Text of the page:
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The Gods of Entryways and Protectors of Homes

When you visit traditional houses, old buildings and temples in China, Taiwan and Hong Kong, you are likely to see posters tacked on the doors of the front entrances, which depict either fierce-looking warriors, mythical animals or deities. These are the illustrations of Men Shen or the Gods of Entryways. This term do not refer specifically to any deities, rather it describes the role of a group of deities that safeguard homes and premises.

There are two types of deities that serve as Men Shen, the peaceful deities and the wrathful deities. The peaceful deities are mostly celestial beings that have kind and gentle appearances. They work to pacify instead of forcefully casting off evil spirits and negative energies, as the wrathful deities would. The wrathful deities have fearsome appearances and may take the form of an animal like a tiger, or the form of human. In human form, they are usually legendary figures like Zhong Kui or Qin Qiong and Jing De.

Zhong Kui is a famous folkloric ghost vanquisher and is a popular choice of Men Shen for entrances with single door pane, while Qin Qiong and Jing De is commonly used for double-pane doors.

According to the folklore, during the Tang Dynasty (around 630 A.D.), the Emperor Taizong was beset by demons that howled outside of his chamber every night. Upon hearing the trouble of the emperor, the two generals Qin Qiong and Jing De offered to guard the entrance of the emperor's chamber at night. With the presence of the generals, the demons no longer have the temerity to approach the emperor's chamber. However, the generals would not be able to continually guard the doors. So the emperor ordered an artist to paint the images of the two generals and posted them at the palace gate to trick the demons into thinking that the generals were still guarding the doors. Of course, it worked. Ever since, Qin Qiong and Jing De became the most eminent form of Gods of Entryways.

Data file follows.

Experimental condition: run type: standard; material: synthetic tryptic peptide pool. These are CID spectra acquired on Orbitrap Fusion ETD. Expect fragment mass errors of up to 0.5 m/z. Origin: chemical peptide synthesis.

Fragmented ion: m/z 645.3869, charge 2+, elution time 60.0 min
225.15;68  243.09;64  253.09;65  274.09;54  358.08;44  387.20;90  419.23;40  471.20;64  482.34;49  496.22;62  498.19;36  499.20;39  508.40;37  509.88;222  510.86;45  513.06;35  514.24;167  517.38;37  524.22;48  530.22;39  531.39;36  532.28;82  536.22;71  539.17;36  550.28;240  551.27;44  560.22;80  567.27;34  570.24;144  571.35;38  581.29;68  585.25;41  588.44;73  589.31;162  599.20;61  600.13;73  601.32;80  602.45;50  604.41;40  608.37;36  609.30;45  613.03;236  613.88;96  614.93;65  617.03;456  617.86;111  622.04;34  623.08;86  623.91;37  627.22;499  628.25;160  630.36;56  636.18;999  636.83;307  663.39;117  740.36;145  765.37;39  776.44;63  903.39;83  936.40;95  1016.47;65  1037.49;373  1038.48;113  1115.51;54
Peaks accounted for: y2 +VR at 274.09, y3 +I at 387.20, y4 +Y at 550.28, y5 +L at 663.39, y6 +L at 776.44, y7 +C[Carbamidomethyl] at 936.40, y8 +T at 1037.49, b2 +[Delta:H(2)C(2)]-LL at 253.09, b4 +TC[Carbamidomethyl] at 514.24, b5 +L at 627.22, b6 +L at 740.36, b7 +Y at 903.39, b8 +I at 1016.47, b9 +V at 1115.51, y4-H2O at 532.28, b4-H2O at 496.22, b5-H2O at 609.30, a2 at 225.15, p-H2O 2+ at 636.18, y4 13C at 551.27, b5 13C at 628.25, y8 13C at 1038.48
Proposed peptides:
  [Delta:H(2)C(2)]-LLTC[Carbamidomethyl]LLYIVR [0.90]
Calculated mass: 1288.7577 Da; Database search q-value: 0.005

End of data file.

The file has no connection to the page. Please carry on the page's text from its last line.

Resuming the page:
The form of the Gods of Entryways varied according to the folklores and beliefs of the era, as well as the geographical regions of which it is used. Nonetheless, the use of amulet at the front doors to keep homes safe may be traced back to the Han Dynasty (206 B.C.220 A.D.) and possibly earlier. At that time, the front entrance amulets were called "Peach Plank". The ancient people would literally hang a piece of plank made from peach wood at the front entrance because it was believed that peach wood has the ability to ward off evil spirits. Every year, when the spring festival approaches, people would find themselves a good piece of peach wood and then decorate the wood by engraving auspicious words or images on it. This custom continued but the planks were superseded by papers.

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